Flickr pool photo by Erinn Shirley
Amid a turbulent period for restaurants in Clarendon, there are rumors circulating about two other prominent neighborhood eateries.
Multiple sources have told ARLnow.com that Pete’s New Haven Apizza (3017 Clarendon Blvd), which opened in 2011, has been looking for another business to take over its space. One source said a deal is in the works which would bring a new Chipotle location to the current Pete’s space.
“That’s news to me,” Pete’s co-founder Joel Mehr said, when asked about it in June. He declined further comment.
There have also been persistent rumblings that Fuego Cocina y Tequileria (2800 Clarendon Blvd), which opened in 2012, may be closing by the end of the year. A spokeswoman said the Mexican restaurant is doing well and reports about a potential closure are false.
“Those rumors are not correct,” said Simone Rathle, on behalf of Fuego owner Passion Food Restaurant Group. She said the rumors may have started after Fuego stopped serving lunch on weekdays.
Over the span of a month this summer, three prominent Clarendon restaurants — Hard Times Cafe, Boulevard Woodgrill and American Tap Room — closed their doors. Brixx Pizza in Clarendon closed earlier this year after just six months in business.
While there are more new restaurants and bars on the way — Ambar, Pamplona, Opera — some insiders question whether there might be more restaurants in Clarendon than the market can handle. That would explain why even generally well-liked spots, such as Boulevard Woodgrill, have been closing.
Insiders say middle-of-the-road restaurant concepts that branch out as small chains after finding success in the suburbs — American Tap Room would be one example — are particularly vulnerable. Drawn to Clarendon by allure of the area’s young, affluent potential customers, they find that consumers have tastes more in line with D.C. than Fairfax County.
“I think the mini-chains don’t realize this clientele is so used to D.C. and big city ideas,” said one industry insider. “In a town far out it would probably do well, but people here want something different.”
There’s also the issue of quickly-changing consumer habits — the reason why the once-hot frozen yogurt and cupcake shops have been whittled down to one survivor apiece in Clarendon.
Still, neither explanation would apply to Pete’s, which originated in D.C., or Fuego, which was launched in Clarendon by savvy, successful D.C. area restaurateurs. In the end, it might come down to supply and demand: too many restaurants in one place, not enough potential customers.
(Updated at 5:05 p.m.) Continental Pool Lounge is expanding with a new, 180-seat indoor/outdoor beer garden.
The new Continental Beer Garden will be located in what’s currently a pop-up urban park with tables, chairs, potted plants and a mural, at the corner of 19th Street and N. Moore Street. Despite being a block from the Metro station, in the bustling, bus-clogged heart of Rosslyn, the 4,000 square foot outdoor beer garden will be a relaxing place to eat, drink and have fun with friends, says Continental owner Curt Large.
“The seating will include a large communal table, picnic tables, outdoor sofas and Adirondack chairs,” Large told ARLnow.com. “Our menu will feature foods meant for sharing, including sausages, appetizers, and other light fare. The beer garden will showcase local Virginia craft beer along with a couple of German brews. Continental will also build outdoor bocce courts for beer garden patrons and will host bocce tournaments and leagues.”
The space, which is just steps away from the Continental Pool Lounge, was formerly the parking lot of a service station. It sat vacant for some two decades, Large said, before being converted to an outdoor seating area by property owner JBG and the Rosslyn Business Improvement District in 2014. The space has hosted a number of events, including a pop-up beer garden organized by the Continental two years ago.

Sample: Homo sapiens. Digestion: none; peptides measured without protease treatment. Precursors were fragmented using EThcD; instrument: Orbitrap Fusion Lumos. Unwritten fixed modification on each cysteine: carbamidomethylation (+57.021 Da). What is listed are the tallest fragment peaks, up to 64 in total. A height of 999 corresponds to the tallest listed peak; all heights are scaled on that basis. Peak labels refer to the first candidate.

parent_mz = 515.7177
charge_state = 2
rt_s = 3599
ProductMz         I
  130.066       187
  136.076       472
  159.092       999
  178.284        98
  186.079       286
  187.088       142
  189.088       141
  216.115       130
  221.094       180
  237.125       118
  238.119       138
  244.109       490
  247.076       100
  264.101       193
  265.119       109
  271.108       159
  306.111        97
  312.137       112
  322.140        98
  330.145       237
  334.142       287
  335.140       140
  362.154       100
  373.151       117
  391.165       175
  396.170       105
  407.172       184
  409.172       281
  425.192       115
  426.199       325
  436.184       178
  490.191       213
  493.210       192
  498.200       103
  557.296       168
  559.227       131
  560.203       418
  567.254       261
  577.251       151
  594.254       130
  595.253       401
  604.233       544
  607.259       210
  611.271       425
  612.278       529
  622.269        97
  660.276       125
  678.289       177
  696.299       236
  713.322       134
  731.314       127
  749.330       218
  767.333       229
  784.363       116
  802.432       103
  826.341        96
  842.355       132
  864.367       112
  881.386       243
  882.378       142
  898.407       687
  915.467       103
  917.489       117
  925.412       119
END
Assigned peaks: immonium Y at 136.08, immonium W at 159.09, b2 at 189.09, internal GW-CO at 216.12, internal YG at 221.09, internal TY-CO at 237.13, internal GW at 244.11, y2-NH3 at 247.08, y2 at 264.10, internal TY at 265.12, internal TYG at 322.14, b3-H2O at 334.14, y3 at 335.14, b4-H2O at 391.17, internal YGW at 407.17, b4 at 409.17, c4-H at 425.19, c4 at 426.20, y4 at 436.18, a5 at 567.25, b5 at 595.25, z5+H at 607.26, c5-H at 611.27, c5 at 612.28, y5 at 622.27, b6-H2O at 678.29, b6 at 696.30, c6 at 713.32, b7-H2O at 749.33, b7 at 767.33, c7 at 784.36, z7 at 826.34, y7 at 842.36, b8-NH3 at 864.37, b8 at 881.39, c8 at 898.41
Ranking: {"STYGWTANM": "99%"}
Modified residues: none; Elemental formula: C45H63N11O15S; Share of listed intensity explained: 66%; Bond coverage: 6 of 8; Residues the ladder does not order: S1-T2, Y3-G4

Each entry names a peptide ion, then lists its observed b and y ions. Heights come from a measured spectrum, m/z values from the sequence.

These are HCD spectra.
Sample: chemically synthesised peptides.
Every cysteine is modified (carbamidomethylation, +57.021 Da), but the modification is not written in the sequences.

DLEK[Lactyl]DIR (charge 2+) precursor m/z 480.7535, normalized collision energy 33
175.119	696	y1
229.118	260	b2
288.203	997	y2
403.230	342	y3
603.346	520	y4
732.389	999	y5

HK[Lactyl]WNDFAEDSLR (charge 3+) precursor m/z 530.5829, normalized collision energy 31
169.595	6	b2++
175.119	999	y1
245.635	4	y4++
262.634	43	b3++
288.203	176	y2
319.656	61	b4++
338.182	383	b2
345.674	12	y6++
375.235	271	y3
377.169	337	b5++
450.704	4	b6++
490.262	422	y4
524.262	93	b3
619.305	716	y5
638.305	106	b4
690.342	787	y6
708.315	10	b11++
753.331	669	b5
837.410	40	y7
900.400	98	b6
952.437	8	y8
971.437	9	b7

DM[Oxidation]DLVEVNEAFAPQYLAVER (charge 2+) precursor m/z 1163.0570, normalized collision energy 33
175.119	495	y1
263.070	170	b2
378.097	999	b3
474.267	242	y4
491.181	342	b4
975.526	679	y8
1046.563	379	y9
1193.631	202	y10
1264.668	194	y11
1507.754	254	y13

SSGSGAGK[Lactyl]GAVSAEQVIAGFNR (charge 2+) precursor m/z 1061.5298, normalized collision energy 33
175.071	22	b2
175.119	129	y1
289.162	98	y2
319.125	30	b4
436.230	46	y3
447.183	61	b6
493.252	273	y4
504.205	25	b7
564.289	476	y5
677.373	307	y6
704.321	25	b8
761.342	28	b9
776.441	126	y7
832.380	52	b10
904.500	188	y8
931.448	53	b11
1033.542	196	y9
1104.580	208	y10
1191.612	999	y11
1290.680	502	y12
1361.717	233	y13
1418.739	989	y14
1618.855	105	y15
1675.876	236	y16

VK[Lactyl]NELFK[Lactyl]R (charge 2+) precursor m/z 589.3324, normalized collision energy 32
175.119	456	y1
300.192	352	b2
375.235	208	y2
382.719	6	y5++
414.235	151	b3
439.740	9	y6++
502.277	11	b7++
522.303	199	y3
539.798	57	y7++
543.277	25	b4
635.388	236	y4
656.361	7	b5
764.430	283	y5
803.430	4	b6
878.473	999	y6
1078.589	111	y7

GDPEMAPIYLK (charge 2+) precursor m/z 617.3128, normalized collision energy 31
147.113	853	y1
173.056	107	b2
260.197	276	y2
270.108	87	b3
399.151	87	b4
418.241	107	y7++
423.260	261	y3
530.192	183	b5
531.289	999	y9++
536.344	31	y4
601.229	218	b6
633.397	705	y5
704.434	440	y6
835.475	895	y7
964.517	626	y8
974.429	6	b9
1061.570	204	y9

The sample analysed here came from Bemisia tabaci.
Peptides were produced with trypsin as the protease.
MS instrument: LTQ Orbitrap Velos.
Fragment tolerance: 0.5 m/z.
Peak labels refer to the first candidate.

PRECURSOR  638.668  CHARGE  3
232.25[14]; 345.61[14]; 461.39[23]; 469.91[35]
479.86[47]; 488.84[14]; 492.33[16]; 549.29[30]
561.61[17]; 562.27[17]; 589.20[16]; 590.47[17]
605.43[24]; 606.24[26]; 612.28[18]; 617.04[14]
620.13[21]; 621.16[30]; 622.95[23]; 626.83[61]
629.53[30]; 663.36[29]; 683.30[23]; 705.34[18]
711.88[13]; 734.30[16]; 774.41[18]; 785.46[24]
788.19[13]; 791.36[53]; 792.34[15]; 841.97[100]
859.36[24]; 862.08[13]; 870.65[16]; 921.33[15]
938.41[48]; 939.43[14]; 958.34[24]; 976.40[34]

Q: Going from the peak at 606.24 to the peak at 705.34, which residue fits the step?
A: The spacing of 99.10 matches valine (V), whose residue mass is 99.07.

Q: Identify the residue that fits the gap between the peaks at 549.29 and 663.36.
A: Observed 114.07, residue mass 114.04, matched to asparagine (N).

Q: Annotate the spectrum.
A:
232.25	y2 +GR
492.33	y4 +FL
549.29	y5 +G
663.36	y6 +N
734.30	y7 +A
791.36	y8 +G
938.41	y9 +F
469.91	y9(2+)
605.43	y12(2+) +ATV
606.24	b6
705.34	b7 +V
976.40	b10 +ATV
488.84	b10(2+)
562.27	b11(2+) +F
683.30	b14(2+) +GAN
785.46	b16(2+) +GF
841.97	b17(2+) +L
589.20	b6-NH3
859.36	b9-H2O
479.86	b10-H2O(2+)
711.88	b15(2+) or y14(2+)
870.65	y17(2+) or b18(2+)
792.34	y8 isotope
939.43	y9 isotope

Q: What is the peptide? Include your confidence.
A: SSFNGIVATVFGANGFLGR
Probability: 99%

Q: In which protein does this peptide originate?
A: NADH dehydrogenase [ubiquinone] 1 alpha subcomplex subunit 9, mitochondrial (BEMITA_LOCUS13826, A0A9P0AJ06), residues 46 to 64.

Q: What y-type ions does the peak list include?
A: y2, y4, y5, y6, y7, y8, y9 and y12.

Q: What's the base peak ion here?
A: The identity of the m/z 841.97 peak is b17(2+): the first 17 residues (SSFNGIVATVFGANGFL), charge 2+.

Large says the inside of the service station will be incorporated into the beer garden.
“We will also renovate the interior service station area, located under the office building at 1901 N. Fort Myer Drive,” he said. “The approximately 1,000 foot area will have a bar and small seating area, along with a kitchen and bathrooms. The interior will embrace the industrial grit of the former service station, showcasing some great 1970s vintage garage cabinets and signs behind the bar area.”
Mary-Claire Burick, head of the Rosslyn BID, said the beer garden will be a welcome new amenity for the area, building upon the “pop-up” events that have been held there over the past two years.
“This is a big part of what we do as a BID,” she said. “We saw this underutilized, industrial open space with a ton of foot traffic and made it a priority to reclaim and activate it with our partners, Continental Pool Lounge and JBG. ”
Large has applied for building permits and a liquor permit. He hopes to open the beer garden in the spring of 2017.
Our sources were correct — American Tap Room in Clarendon closed over the weekend.
The struggling restaurant served customers Saturday, then was closed on Sunday. A sign posted on the door encouraged customers for “visit one of our other locations” and encouraged employees to “stop by Monday or Tuesday for information on other locations and pay checks.”
While its parent company didn’t return our phone calls, a manager at American Tap Room told us early last week that it was not closing. During a second call to the restaurant, on Friday, an employee said it was “hurtful” for us to suggest that the restaurant might be closing.
ARLnow.com has heard from multiple sources that a mobile phone retailer — likely a Verizon store — will be taking over at least part of the now-former American Tap Room space.
A beloved Clarendon restaurant will be closing its doors next weekend.
Boulevard Woodgrill (2901 Wilson Blvd) will close its doors at 9 p.m. on Sunday, Aug. 7. It’s expected to be replaced by a new location of the well-regarded Capitol Hill eatery Ambar.
In a statement posted on Facebook, the restaurant thanked customers for their patronage over the past decade and a half.
“After nearly 15 wonderful years of business in the heart of Clarendon, we have decided to sell our business and will be closing The Boulevard,” the restaurant said. “We have thoroughly enjoyed serving you over the years (nearly 2 million meals!) and will be forever grateful both for your support as well as the amazing efforts of our employees, both current and past. We hope you will stop in and see us a time or two before we say goodbye and perhaps down the road we’ll be able to see each other again!”
“It’s a sad day for us, but we are so happy to have had the chance to be a part of a truly wonderful community!” the restaurant added. “Onward!”